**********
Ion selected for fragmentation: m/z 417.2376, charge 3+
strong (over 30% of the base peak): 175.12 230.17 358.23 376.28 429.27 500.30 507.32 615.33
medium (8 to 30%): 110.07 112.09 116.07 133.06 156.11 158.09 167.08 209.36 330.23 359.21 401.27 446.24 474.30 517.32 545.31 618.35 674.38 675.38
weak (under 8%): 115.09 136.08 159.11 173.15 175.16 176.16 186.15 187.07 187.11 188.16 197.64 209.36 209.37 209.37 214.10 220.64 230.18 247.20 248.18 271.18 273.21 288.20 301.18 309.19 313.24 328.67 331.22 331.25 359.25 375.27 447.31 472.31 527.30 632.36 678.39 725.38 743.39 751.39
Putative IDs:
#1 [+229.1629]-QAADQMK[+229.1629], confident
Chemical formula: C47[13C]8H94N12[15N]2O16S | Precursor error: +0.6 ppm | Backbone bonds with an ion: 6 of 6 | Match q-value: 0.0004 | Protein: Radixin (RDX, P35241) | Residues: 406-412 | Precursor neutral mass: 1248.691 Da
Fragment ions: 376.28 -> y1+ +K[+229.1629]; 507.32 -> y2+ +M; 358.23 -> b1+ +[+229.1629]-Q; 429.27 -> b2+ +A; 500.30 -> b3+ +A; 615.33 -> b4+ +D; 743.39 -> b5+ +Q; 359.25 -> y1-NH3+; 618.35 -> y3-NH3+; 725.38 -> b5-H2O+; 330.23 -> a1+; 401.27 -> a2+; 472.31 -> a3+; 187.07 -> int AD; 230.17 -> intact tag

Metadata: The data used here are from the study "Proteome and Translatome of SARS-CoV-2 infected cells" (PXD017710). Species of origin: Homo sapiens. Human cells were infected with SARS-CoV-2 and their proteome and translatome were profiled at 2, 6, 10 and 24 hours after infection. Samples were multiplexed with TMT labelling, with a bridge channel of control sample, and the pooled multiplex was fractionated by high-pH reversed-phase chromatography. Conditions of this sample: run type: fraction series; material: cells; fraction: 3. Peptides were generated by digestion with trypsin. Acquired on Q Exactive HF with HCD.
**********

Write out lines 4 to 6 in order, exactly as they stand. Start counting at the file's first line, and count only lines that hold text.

weak (under 8%): 115.09 136.08 159.11 173.15 175.16 176.16 186.15 187.07 187.11 188.16 197.64 209.36 209.37 209.37 214.10 220.64 230.18 247.20 248.18 271.18 273.21 288.20 301.18 309.19 313.24 328.67 331.22 331.25 359.25 375.27 447.31 472.31 527.30 632.36 678.39 725.38 743.39 751.39
Putative IDs:
#1 [+229.1629]-QAADQMK[+229.1629], confident